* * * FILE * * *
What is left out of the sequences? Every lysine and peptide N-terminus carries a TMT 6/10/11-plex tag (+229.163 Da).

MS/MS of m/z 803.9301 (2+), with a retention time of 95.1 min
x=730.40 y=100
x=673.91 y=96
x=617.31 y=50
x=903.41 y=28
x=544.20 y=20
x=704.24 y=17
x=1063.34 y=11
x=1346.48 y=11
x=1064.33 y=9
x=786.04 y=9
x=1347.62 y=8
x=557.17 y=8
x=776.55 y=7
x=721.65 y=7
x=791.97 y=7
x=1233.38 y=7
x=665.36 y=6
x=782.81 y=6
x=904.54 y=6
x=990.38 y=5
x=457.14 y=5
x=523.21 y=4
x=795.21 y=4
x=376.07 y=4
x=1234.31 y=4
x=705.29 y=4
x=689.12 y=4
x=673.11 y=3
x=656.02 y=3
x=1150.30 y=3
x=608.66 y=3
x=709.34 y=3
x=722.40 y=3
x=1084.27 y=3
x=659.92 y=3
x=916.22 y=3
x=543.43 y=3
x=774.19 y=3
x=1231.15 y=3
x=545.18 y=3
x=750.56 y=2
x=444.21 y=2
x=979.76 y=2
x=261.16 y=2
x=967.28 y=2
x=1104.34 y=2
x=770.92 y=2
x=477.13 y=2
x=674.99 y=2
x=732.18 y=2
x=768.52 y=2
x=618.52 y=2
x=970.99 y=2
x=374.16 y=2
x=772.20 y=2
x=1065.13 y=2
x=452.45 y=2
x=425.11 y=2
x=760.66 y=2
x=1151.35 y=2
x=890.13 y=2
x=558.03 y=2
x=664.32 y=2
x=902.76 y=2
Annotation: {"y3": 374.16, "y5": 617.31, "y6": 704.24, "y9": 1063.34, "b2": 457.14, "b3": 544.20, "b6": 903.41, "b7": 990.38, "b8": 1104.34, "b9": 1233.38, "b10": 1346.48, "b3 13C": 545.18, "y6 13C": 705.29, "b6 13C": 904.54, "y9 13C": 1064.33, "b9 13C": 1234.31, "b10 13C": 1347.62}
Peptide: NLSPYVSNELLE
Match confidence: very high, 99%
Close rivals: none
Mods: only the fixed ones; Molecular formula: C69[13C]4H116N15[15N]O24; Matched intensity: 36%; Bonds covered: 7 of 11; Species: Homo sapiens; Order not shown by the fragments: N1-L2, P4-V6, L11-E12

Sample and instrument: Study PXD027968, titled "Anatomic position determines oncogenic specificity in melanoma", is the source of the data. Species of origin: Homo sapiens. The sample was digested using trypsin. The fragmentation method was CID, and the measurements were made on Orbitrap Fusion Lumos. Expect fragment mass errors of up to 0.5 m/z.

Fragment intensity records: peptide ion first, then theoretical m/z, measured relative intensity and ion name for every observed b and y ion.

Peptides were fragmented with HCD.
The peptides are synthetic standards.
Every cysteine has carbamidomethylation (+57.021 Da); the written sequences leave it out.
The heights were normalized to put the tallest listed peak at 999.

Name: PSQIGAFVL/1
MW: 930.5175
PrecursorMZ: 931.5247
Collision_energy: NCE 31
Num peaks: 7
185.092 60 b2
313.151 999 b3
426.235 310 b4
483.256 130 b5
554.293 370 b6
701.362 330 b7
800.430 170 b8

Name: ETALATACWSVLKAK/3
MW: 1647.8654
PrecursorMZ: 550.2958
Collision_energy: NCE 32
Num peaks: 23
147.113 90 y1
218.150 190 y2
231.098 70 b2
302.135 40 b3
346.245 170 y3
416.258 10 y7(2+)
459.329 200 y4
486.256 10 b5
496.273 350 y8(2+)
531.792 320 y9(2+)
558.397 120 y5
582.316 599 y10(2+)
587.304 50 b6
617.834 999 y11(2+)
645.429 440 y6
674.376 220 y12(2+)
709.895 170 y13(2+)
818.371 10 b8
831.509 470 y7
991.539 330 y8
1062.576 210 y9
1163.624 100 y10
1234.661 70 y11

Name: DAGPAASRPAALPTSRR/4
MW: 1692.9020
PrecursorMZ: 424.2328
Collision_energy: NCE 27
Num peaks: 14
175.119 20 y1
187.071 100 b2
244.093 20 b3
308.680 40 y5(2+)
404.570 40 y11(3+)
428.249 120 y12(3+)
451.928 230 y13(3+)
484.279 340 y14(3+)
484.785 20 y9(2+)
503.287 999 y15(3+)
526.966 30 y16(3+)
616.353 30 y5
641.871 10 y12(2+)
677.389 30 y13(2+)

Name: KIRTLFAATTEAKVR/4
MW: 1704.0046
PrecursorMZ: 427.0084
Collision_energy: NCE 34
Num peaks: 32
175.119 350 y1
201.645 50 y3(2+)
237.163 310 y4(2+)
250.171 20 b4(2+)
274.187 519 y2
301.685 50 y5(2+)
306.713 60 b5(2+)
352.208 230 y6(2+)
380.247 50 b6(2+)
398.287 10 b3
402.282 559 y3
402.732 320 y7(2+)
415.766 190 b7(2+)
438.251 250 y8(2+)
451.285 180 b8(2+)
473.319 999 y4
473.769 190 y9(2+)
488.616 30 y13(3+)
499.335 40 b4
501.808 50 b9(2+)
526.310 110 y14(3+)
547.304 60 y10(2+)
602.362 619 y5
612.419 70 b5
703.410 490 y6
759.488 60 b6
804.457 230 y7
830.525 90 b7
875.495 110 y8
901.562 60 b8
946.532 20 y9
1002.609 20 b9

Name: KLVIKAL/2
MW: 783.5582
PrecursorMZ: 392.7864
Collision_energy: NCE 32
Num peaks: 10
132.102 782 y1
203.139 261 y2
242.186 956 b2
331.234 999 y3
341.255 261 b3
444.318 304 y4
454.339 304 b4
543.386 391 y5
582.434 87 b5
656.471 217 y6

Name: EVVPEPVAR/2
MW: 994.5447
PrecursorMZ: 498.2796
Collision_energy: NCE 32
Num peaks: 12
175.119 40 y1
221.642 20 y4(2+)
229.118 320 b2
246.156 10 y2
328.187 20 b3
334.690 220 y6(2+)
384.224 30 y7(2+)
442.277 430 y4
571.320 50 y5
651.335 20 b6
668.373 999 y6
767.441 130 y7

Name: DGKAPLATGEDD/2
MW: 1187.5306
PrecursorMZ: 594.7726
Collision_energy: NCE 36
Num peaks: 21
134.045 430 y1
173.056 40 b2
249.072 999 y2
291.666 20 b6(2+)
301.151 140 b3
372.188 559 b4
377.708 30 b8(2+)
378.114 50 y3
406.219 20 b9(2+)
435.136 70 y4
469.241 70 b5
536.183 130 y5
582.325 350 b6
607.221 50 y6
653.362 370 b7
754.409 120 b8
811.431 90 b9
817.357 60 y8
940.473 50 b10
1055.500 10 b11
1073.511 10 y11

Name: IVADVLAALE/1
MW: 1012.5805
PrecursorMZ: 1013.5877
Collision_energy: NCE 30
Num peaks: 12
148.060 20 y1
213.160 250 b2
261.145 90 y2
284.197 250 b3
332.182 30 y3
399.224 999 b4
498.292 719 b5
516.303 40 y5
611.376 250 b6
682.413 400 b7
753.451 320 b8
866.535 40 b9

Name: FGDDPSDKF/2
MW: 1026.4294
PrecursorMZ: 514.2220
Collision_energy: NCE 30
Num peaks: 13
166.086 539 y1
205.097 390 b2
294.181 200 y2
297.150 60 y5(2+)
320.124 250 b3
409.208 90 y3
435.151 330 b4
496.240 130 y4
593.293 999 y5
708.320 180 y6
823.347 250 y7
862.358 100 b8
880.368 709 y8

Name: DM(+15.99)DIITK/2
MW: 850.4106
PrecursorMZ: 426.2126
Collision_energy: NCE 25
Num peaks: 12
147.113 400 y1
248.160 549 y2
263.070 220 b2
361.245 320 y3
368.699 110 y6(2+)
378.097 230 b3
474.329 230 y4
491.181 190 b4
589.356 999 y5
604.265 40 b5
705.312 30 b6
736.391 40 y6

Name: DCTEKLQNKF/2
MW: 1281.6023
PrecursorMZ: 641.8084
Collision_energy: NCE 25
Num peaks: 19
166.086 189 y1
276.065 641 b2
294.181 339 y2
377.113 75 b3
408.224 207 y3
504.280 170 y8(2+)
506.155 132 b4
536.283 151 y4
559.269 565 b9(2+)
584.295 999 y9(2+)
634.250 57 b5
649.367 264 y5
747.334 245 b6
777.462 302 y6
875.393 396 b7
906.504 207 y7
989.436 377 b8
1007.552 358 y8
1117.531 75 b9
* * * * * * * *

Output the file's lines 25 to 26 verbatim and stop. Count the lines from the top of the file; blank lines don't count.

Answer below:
x=795.21 y=4
x=376.07 y=4